Mariners manager Eric Wedge just made some interesting comments about Jack Wilson.
We initially heard that Wilson was pulled from Wednesday’s game against the Rangers due to defensive issues after committing two errors in one inning, but Wedge told Geoff Baker of the Seattle Times today that the infielder actually pulled himself from the game.
“I tried to protect Jack by saying he was a little bit hazy and then he made mention of the fact that I took him out of the game,” Wedge said. “I did not take him out of the game. He took himself out of the game. (Bench coach) Robby Thompson and I were underneath there, and wanted him to go back out. Wanted to convince him to go back out. He didn’t think he could do that and ultimately we had to make a change.”
Yikes. If those comments aren’t strong enough for you, Wedge also called Wilson’s decision to leave the game “unspeakable.”
There are obviously some things we don’t know here, but one must wonder if Wilson isn’t thrilled with his recent move to second base. Adam Kennedy is starting at second base tonight against the Indians and while Wedge said Wilson is “available,” it’s pretty clear that he’s in the doghouse, if not out the door completely.
Oft-injured pitcher Josh Johnson is retiring from baseball, ESPN’s Jerry Crasnick is reporting.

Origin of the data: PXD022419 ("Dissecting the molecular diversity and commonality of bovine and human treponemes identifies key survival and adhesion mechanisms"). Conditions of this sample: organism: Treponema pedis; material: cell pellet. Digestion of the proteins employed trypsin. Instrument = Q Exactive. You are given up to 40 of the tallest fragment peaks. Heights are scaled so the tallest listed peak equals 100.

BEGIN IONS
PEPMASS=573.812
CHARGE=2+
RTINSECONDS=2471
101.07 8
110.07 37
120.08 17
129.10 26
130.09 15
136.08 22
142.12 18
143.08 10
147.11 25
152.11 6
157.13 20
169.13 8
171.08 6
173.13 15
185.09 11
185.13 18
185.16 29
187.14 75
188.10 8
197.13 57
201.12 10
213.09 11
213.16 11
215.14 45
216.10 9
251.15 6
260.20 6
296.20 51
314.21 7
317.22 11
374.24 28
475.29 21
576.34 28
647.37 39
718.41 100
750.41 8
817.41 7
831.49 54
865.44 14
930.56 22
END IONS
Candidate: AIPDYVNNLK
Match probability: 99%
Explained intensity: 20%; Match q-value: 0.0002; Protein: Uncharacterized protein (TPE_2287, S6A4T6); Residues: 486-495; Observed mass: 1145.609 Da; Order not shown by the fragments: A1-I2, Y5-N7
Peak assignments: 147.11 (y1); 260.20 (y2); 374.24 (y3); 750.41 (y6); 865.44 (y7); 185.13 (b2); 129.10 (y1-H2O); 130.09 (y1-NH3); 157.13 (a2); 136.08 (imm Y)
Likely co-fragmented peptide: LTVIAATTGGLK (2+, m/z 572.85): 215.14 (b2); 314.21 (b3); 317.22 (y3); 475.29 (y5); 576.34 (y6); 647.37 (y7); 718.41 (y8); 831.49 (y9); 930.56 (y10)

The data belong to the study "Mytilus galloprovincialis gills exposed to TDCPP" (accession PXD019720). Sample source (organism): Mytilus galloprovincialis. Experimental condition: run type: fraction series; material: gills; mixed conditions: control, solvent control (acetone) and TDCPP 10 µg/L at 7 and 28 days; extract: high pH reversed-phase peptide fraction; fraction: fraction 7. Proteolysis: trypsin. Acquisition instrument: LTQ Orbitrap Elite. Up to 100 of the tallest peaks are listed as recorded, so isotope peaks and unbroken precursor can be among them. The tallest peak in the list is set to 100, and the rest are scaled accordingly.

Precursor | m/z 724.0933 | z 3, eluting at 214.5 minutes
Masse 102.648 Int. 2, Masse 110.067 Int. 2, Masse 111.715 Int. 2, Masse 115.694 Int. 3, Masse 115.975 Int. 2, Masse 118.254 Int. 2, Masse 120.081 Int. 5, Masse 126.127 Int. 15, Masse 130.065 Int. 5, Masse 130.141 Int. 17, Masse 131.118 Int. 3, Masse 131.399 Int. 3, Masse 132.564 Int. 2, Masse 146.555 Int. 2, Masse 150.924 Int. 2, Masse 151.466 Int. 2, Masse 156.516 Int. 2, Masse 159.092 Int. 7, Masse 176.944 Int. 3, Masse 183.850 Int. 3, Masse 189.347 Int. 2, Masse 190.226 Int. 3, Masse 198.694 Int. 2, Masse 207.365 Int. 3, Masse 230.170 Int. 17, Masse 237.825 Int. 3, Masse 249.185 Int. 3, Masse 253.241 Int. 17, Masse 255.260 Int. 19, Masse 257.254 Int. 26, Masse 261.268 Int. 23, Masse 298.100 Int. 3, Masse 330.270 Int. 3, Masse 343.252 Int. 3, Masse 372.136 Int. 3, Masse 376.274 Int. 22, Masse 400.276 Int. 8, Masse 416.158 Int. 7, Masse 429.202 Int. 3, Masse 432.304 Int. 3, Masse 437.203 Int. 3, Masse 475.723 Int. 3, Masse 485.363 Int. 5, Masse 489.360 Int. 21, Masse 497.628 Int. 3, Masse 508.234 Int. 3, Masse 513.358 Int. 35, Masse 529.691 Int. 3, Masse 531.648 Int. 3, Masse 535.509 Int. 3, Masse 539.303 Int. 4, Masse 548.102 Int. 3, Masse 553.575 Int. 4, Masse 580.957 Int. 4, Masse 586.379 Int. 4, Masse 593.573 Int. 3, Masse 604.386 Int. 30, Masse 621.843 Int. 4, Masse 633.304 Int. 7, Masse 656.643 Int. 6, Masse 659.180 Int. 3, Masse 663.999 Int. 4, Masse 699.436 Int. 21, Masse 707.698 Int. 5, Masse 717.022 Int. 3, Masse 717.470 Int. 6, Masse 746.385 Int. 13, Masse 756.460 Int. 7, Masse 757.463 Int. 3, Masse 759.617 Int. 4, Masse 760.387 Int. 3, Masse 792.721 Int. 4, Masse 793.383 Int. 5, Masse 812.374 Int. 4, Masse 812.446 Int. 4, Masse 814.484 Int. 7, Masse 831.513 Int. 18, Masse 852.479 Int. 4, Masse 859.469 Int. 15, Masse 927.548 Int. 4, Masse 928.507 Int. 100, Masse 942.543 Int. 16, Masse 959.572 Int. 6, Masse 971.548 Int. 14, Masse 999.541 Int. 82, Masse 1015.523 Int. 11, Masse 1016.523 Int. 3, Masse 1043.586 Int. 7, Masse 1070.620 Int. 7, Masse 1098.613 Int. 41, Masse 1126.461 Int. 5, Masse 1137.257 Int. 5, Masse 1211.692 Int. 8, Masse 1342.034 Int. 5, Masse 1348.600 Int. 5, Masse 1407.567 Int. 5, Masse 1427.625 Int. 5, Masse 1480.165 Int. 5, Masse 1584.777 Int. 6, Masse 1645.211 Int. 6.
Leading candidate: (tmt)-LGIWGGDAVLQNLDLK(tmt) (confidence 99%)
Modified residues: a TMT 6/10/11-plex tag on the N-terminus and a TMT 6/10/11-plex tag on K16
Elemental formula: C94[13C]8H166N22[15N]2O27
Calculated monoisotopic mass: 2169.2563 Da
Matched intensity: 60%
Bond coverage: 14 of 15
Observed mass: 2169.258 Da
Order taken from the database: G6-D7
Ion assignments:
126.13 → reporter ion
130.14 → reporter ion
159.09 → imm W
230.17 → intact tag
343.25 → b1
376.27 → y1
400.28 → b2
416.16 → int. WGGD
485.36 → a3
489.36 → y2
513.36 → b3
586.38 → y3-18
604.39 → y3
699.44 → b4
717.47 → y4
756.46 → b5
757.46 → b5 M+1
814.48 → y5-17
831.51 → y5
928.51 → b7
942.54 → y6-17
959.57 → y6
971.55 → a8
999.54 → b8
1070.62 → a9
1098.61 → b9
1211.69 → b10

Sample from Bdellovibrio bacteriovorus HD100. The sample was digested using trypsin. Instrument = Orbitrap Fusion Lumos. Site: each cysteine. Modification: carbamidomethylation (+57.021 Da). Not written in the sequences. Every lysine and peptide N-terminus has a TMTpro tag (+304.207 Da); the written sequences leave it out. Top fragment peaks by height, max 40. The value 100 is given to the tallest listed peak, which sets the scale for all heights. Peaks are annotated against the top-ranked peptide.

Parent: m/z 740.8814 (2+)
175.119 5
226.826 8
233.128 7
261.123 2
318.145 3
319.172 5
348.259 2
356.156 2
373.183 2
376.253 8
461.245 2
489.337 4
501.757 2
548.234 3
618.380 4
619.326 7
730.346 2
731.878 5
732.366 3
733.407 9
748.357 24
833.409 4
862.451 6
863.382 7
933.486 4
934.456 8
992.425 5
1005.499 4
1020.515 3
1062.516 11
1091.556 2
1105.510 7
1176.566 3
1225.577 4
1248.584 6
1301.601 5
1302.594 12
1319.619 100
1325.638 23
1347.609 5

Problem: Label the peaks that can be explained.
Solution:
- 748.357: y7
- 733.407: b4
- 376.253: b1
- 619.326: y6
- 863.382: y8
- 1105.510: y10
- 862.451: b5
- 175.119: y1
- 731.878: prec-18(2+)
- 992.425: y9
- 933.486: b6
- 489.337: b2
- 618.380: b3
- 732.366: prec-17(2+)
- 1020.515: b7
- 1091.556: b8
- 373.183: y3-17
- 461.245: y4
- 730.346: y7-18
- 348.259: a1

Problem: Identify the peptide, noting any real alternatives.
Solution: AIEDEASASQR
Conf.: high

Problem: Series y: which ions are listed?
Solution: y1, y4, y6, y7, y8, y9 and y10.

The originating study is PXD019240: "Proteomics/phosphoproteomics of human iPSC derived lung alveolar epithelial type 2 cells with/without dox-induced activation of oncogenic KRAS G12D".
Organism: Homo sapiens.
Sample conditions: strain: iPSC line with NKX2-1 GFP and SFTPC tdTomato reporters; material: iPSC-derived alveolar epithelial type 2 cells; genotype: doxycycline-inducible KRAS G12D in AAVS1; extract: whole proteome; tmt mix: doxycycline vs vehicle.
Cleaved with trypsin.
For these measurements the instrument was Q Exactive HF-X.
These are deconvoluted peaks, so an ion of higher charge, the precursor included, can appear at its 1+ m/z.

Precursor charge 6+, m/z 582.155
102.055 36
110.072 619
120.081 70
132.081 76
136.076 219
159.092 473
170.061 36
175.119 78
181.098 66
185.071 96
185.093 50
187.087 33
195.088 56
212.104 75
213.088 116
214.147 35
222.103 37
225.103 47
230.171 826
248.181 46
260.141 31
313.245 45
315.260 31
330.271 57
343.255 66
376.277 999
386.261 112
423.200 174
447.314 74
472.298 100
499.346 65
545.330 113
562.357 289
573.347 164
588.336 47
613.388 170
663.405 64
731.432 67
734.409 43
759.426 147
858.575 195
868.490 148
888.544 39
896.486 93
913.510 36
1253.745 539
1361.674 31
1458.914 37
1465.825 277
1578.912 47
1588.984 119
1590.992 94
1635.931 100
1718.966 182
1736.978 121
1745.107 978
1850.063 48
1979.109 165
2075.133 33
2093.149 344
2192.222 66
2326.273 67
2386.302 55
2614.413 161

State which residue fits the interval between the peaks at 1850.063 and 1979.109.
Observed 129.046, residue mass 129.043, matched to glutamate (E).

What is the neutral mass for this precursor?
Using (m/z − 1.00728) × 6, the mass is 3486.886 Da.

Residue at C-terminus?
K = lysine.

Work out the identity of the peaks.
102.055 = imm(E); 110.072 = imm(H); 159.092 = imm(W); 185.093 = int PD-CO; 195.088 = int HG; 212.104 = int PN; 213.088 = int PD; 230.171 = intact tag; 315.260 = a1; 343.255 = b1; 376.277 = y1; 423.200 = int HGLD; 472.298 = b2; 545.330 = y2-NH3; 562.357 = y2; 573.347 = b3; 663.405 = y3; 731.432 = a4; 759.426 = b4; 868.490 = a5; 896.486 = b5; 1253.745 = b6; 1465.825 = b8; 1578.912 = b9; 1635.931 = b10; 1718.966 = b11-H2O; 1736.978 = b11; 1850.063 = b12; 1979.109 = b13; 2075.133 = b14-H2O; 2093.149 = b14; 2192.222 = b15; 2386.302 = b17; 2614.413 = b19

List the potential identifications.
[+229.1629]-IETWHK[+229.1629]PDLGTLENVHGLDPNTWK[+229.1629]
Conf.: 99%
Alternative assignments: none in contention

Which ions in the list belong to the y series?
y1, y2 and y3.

Johnson, 32, hasn’t pitched in the majors since 2013. The right-hander underwent his third Tommy John surgery in September 2015 but wasn’t able to bounce back.
Johnson spent most of his career with the Marlins, but also pitched for the Blue Jays in the big leagues, as well as the Padres in the minors. He retires with a career 3.40 ERA, 915 strikeouts across 998 innings in the majors, and two All-Star nominations. Johnson led the National League with a 2.30 ERA in 2010, finishing fifth in NL Cy Young Award balloting. One wonders what he could have accomplished if he was able to stay healthy.
The Angels are nearing a multi-year deal with free agent third baseman Luis Valbuena, Jeff Fletcher of the Orange County Register reports. It’s believed to be a two-year contract with a third-year option.
Valbuena, 31, hit .260/.357/.459 with 13 home runs and 40 RBI in 342 plate appearances in 2016. He missed most of the second half with a hamstring injury, for which he underwent surgery in late August.
Valbuena has played a majority of his career at third base, but also has extensive experience at second base and has racked up innings at first base and shortstop as well. He won’t play every day for the Angels, as Yunel Escobar lays claim to third base and C.J. Cron first base, but he will give them flexibility and a left-handed bat off the bench.